WEST Australian Liberal Senator Chris Back still has fire in his belly, and is prepared to cop an official warning, to commend the raw courage and brave dedication of volunteer and professional firefighters who recently battled the Esperance bushfires.
An official complaint was made against Senator Back for wearing a prop during a speech he gave in the Senate yesterday on the bushfire disaster that claimed four lives in the Esperance community and ravaged cropping land.
The WA Liberal Senator donned the uniform he wore as the former chief executive of the Bush Fires Board of WA, to “recognise the contribution of firefighters throughout Australia, particularly volunteers and those who support them”.
But the Senator’s bright orange protective jacket – worn draped over his usual suit and tie – drew the ire of South Australian Labor Senator Anne McEwen who referred it to the Senate President for using props in the Senate chamber.
However, that complaint sparked a rebuke from Victorian Liberal Senator Michael Ronaldson who said he believed it was appropriate on occasions to make statements like Senator Back had.
Senator Ronaldson said the firefighters’ uniform was not a political prop or a photo stunt and the bushfires were “devastating” with “tragic loss of life”.
“The Esperance community has been decimated by what occurred,” he said.
“I would just urge a word of caution.
“I would not view what Senator Back has done as being the sort of thing that would elicit a political or other response.”
WA Senators from all parties banded together to pass a motion in the Senate yesterday acknowledging the devastating bushfires that swept through the Salmon Gums, Scaddan, Grass Patch, Merivale and Norseman areas north of Esperance representing the State's worst bushfires in more than 50 years.
The motion was moved by WA Liberal Senator Dean Smith and backed by other party members; Mathias Cormann, Michaelia Cash, Chris Back, David Johnston and Linda Reynolds.
It was also supported by WA Labor’s Glenn Sterle, Joe Bullock and Sue Lines, Greens Scott Ludlam and Rachael Siewert and the Palmer United Party’s Dio Wang.
The motion acknowledge the “determined efforts of the more than 200 volunteer firefighters, Fire and Emergency Services Authority personnel, State Emergency Services volunteers, and pastoralists and farmers who sought to save as many properties as possible”.
It also expressed “sincere regret” and sympathy at the tragic death of Scadden farmer Kym Curnow who “lost his life after bravely making sure homes were being evacuated and turning back vehicles” and the “tragic deaths” of European workers Anna Winther from Norway, Julia Kohrs-Lichte from Germany and Thomas Butcher from England, who died trying to flee the fire.
Senator Back said the horrific fire started on November 15 as a result of lightning strike in crown land around the area of Cascade and Scaddan to the north of Esperance burning a total of 300,000 hectares.
“To put that into context, it exceeds the entire area of the ACT, but it is only about six per cent of the entire area of the Esperance shire,” he said.
Senator Back said Mr Curnow was a volunteer firefighter and “a leader in his community, much loved, the life of parties and, of course, he will be sorely missed”.
He said, in addition to the area of land burnt, about 75,000 hectares of cropland was destroyed by the fires and 4500 livestock.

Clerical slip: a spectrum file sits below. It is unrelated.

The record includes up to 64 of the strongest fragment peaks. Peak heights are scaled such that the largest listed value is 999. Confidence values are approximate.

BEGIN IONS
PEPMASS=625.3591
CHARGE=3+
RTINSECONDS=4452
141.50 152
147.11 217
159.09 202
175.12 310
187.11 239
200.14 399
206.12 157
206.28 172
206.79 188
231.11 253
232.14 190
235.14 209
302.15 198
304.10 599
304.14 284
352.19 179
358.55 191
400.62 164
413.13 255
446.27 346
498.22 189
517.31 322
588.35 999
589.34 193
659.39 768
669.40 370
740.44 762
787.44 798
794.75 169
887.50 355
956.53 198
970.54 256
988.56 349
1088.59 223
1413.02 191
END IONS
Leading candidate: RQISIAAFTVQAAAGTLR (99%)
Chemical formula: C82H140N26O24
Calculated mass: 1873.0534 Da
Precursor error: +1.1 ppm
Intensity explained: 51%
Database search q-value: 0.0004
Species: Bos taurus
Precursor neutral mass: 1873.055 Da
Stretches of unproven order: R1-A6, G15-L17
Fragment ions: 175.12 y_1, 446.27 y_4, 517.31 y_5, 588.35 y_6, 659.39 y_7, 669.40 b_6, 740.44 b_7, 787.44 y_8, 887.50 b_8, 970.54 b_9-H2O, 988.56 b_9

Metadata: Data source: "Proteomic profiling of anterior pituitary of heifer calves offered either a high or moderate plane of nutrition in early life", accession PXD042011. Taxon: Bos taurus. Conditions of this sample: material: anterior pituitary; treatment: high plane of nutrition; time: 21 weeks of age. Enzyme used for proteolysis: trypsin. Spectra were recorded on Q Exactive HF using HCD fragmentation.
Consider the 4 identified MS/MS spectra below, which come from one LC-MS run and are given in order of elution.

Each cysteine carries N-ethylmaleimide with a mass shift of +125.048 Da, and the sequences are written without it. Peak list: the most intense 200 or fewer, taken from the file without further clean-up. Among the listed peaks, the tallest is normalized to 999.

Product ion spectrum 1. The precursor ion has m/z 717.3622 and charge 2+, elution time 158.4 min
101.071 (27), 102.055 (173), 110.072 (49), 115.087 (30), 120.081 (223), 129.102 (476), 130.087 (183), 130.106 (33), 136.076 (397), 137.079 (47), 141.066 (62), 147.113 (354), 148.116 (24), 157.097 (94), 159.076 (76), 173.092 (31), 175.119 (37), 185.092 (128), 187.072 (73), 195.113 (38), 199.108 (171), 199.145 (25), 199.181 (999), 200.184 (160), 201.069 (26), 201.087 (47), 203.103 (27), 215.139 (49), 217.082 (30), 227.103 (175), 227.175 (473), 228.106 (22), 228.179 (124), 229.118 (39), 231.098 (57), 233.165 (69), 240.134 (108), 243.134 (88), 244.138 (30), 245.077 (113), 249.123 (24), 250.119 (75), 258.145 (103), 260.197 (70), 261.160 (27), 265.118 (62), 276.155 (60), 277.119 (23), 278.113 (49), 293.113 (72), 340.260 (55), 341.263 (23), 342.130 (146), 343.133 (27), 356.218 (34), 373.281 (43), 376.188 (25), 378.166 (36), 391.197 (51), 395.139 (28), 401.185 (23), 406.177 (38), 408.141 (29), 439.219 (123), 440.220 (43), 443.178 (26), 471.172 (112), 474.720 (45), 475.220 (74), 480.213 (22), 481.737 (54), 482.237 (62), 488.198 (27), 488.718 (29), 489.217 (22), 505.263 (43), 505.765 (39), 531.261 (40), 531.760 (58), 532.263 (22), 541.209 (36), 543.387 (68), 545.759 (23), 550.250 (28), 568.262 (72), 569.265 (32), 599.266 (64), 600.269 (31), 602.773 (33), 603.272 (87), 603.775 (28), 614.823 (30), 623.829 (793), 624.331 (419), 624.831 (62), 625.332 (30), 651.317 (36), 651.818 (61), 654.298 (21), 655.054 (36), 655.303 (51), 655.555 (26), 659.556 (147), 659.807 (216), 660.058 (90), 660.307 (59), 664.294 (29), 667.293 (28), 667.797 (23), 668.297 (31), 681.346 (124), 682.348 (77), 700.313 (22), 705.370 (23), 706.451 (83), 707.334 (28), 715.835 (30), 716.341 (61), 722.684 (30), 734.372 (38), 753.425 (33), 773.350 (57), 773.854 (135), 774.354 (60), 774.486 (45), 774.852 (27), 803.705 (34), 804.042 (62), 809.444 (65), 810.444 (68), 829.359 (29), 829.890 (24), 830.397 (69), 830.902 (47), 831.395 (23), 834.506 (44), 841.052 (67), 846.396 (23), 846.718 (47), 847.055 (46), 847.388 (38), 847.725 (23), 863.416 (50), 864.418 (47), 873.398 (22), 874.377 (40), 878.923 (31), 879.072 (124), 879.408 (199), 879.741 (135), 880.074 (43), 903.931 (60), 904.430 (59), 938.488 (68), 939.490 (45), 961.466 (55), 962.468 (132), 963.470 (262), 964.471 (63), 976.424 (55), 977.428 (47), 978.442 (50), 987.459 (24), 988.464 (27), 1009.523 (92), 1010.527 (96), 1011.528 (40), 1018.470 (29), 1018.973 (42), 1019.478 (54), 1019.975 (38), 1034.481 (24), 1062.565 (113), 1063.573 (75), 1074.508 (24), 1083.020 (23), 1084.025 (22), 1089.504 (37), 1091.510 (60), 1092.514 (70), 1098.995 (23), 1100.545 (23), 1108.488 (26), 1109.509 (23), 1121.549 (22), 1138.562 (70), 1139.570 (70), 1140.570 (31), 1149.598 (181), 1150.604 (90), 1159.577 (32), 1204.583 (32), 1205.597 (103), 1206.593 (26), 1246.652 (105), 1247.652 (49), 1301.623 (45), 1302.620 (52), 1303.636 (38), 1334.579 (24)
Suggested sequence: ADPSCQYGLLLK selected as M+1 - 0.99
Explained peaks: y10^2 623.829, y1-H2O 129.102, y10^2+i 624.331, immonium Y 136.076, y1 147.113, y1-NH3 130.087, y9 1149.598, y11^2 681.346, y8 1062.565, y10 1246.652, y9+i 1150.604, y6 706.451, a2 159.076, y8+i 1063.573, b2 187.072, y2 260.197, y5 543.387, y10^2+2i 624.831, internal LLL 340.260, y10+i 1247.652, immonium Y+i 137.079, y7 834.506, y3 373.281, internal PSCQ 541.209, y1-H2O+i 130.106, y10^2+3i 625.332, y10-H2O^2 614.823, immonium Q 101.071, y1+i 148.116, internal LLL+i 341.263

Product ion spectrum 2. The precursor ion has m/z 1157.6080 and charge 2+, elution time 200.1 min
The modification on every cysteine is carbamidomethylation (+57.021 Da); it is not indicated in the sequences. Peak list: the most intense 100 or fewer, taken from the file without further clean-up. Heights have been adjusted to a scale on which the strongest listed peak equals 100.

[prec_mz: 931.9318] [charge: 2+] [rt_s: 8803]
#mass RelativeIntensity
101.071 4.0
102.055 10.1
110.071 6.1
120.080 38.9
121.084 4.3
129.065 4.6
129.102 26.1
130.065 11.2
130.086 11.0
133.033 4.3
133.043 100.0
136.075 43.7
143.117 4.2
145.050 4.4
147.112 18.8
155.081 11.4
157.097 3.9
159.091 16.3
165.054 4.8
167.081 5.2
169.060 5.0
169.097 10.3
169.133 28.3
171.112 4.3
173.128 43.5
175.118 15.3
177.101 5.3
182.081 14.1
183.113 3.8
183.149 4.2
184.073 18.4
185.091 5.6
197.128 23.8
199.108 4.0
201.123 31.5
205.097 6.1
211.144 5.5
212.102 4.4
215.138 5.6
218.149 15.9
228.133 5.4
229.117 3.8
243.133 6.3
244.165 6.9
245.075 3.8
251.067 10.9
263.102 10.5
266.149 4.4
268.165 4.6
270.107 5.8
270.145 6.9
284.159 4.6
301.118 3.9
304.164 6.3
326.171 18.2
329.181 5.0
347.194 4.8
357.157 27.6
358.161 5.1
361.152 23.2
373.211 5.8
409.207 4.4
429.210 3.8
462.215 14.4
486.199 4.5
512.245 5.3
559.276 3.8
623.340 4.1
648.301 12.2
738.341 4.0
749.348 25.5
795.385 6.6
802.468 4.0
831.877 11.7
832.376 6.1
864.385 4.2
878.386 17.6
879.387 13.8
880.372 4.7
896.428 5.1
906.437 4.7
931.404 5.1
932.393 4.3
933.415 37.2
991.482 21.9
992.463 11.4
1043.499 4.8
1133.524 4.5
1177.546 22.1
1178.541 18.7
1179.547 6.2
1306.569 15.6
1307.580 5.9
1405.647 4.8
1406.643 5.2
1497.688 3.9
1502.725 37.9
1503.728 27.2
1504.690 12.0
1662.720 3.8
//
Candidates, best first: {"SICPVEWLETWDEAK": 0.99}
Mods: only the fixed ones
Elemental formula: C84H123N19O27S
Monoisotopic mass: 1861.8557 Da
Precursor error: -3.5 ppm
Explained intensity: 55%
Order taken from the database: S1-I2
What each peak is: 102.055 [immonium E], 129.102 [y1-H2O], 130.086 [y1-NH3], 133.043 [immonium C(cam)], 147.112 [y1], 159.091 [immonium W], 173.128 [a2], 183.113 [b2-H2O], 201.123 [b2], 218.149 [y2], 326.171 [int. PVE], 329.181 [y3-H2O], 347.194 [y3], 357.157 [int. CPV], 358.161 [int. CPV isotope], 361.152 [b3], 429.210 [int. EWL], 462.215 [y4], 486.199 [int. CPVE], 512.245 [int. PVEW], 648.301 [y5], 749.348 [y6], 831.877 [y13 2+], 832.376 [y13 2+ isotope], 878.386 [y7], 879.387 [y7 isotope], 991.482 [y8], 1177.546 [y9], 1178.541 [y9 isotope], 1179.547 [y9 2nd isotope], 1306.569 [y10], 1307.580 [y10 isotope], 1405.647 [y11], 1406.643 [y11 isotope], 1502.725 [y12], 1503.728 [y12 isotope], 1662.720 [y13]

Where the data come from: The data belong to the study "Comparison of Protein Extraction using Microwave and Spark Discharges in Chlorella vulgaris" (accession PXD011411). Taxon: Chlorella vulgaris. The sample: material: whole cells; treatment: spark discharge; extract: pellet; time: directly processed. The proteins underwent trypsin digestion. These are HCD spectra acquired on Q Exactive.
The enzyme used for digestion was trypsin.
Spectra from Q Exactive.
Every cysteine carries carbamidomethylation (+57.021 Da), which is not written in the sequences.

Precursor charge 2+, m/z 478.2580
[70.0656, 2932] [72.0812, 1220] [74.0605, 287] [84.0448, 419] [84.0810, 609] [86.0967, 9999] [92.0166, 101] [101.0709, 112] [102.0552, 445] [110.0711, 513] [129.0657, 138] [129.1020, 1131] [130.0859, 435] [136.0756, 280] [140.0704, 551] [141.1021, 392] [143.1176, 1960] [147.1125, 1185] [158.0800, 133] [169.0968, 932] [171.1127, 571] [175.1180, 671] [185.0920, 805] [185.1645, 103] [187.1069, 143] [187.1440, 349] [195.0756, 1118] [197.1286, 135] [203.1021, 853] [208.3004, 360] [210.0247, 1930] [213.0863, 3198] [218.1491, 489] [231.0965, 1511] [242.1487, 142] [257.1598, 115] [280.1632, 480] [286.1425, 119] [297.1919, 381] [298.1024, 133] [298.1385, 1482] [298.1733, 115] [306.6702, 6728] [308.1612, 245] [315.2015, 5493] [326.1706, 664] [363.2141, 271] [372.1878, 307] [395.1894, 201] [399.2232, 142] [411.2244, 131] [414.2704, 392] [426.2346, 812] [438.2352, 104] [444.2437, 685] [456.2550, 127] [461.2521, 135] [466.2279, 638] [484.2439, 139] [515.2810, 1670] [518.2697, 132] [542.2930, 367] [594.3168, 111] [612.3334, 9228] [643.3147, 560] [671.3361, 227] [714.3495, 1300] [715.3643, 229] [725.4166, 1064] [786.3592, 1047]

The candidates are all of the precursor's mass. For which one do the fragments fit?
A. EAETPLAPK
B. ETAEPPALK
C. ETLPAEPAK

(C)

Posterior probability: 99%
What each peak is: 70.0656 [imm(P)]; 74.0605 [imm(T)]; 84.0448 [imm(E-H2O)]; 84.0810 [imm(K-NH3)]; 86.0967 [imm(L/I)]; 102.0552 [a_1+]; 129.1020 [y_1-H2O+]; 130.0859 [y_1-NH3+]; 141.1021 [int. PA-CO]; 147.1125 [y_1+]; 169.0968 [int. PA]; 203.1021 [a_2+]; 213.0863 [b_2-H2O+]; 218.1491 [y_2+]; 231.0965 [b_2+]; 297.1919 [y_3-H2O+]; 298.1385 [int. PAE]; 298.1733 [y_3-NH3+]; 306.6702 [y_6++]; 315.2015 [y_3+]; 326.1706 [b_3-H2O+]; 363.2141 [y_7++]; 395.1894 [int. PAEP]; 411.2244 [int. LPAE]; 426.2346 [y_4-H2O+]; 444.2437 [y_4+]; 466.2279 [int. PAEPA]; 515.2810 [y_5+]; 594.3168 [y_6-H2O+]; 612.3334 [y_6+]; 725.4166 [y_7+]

At one stage the fires were estimated to be moving at 23 kilometres an hour, “so you can understand the devastation”, he said.
But the lack of capacity for mobile phone communications was “unfortunately” a “very significant factor” in the fires, the WA Liberal said while pledging action.
“It is perverse and tragic, because in that area of Esperance the largest single number of towers to cover black spots has in fact been approved but they are obviously not yet in position,” he said.
“As one lady from the Scaddan area said to me on Friday, 'I haven't spoken to my husband or my sons for the last four days. They're out fighting the fires. I don't know where they are and they can't communicate with us’.
“I can assure that community that, with the member for O'Connor, Mr Rick Wilson, and others, we will certainly be addressing those issues.”
Senator Back spoke about the role of volunteer fire brigade members and communication with professionals at the Department of Fire and Emergency Services personnel in Esperance.
“As Len Foster from the Country Fire Authority said to me when I first started as CEO of the Bush Fires Board, 'Chris, never mistake volunteerism for amateurism. Volunteers, properly trained and resourced, are the equal when it comes to their work on fire grounds’,” he said.
“Of course, as we saw in the Esperance fires, we needed the local expertise and the commitment of those many brigade members who, knowing one of their own close friends had died, continued fighting those fires.
“I want to record again my appreciation for the management of the Department of Fire and Emergency Services for the mature way in which all services dealt with what was an horrific but ongoing situation.”
Senator Back said the bushfires also raised questions as to whether firefighting personnel could enter crown land reserves after the lightning strike had started the fires.
He said he spoke to Federal Environment Minister Greg Hunt this week who provided confirmation “that there is never a circumstance in which volunteer brigade members could not go into crown land owned by the Commonwealth to suppress, fight and mitigate major fires if life and property are at risk”.
Senator Back's speech can be seen here.